Earlier this year, two CVT colleagues and I visited the
city of Tuzla in Bosnia and Herzegovina (BiH). We
were there to meet with representatives of Vive Zene, a torture treatment
center that is now a partner in the CVT Partners in Trauma Healing (PATH) project.The goal of PATH is to strengthen the clinical, monitoring and evaluation, and
organizational capacity of ten torture treatment centers around the world.
Fundamentally, the project is about providing the best possible torture
Looking acrss the Sava River into Croatia where two hangars were used as concentration camps during the Bosnian War.
On a day-trip to the Brčko District, a town in northern
BiH, we visited the Association of Bosniak Concentration Camp Survivors in
Brčko District. The president of the association spoke with an intensity I’ve
seen only in people who have been in face-to-face battles around the world. He
spoke of his two years in concentration camps in Brčko, never breaking eye
contact with me.
After lunch in a nearby restaurant, we went out to a patio overlooking the Sava
River and into Croatia. The
president of the association pointed to two hangars on the right across the
street and described its history as a concentration camp where he had been held,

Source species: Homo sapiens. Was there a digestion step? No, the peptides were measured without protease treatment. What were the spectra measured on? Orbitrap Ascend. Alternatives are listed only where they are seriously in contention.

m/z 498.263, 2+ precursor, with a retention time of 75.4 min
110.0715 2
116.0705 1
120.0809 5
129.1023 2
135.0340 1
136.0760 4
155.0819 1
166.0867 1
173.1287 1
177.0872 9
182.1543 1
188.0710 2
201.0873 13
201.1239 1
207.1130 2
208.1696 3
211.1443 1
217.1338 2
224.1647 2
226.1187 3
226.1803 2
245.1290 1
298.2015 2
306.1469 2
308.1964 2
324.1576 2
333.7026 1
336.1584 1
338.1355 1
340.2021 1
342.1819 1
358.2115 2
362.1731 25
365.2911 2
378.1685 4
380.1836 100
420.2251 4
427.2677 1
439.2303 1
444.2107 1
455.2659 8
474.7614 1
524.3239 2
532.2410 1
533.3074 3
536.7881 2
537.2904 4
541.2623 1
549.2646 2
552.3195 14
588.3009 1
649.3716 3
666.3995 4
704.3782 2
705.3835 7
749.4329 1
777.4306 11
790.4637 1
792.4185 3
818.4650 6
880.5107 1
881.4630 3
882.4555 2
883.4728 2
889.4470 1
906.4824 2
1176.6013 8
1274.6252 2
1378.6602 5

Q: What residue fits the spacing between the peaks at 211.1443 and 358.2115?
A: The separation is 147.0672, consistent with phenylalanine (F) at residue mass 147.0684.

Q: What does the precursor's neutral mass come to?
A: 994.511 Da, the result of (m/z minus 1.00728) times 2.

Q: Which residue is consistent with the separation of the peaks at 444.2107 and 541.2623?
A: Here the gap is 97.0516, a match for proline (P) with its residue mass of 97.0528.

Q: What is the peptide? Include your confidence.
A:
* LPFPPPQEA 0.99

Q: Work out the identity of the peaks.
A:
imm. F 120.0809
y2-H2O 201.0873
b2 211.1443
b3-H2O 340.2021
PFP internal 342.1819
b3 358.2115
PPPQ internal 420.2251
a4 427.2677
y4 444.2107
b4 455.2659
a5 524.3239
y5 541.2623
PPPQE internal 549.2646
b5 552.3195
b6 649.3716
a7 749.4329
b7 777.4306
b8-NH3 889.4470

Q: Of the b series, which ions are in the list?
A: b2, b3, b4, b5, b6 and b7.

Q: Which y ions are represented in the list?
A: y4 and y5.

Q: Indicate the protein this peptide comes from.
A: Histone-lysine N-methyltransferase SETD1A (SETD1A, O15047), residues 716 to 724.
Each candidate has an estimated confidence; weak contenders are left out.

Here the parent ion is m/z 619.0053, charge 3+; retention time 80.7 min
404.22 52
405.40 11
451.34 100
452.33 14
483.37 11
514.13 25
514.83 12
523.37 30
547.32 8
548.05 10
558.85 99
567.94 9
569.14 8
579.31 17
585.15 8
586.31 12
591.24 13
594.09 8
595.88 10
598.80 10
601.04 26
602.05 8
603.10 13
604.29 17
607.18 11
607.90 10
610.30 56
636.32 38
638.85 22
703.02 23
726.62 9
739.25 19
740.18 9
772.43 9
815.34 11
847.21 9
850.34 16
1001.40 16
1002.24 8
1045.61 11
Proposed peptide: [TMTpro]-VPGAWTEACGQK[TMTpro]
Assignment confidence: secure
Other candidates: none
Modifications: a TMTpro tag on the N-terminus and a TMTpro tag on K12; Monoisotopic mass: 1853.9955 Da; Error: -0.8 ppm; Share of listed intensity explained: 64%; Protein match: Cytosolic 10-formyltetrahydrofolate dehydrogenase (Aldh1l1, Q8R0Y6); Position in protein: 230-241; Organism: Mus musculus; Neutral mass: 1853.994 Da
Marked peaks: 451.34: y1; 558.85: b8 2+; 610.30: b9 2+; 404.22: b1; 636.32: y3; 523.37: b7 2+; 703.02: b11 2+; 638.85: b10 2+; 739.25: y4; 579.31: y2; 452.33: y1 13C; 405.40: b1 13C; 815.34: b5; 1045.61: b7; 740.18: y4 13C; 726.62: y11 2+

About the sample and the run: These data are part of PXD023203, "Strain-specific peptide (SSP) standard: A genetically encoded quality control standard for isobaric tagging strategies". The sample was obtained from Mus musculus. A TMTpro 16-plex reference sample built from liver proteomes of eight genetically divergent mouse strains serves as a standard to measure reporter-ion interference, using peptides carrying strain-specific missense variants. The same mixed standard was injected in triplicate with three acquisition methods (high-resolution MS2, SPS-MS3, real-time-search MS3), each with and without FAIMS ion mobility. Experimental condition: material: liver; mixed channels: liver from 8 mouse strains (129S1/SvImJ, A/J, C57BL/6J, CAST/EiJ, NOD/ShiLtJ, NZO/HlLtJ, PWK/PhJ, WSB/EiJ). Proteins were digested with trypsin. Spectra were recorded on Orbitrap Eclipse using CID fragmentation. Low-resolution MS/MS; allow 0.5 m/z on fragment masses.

the many people who entered through those doors, and the shocking number of
those who didn’t leave alive.
While walking through the city, he pointed to buildings
and told of the horrors that had occurred there. In his office, two walls were
nearly covered with pictures of people who had survived the camps. Their faces
had the solemn gazes of people who have been to hell and back. In the corner of
the room were pictures of a mass grave being unearthed by a front-end loader,
the kind of tractor used to clear snow from a rural road. Bodies on top of
bodies, limbs lifelessly splayed this way and that, dressed in the clothes they
wore on their final day.
He and his colleague showed us photograph after photograph
of those who are believed to be responsible for the planning and the
executions. Some still live in the community. Like the buildings, seeing them
is a daily reminder of what was lost. And a daily doubt about what was gained.
His stories are personal and nearly impossible to imagine,
were I not already all-too-familiar with the inhumanity of torture. I was moved
by his persistence in documenting the experiences of victims and survivors. People
like him have experienced the worst of humanity, but are deeply committed to a
better future. It is rewarding to be a part of the work that Vive Zene is doing
to heal survivors of the war in Bosnia.
It is a privilege and honor to work with so many skilled, courageous, and
passionate human rights colleagues around the world. And it’s a pleasure to
share this experience with you.
In addition to her work at CVT, Kristi
Rendahl is a columnist for the Armenian Weekly. You can read
online about her visit to Bosnia and other countries.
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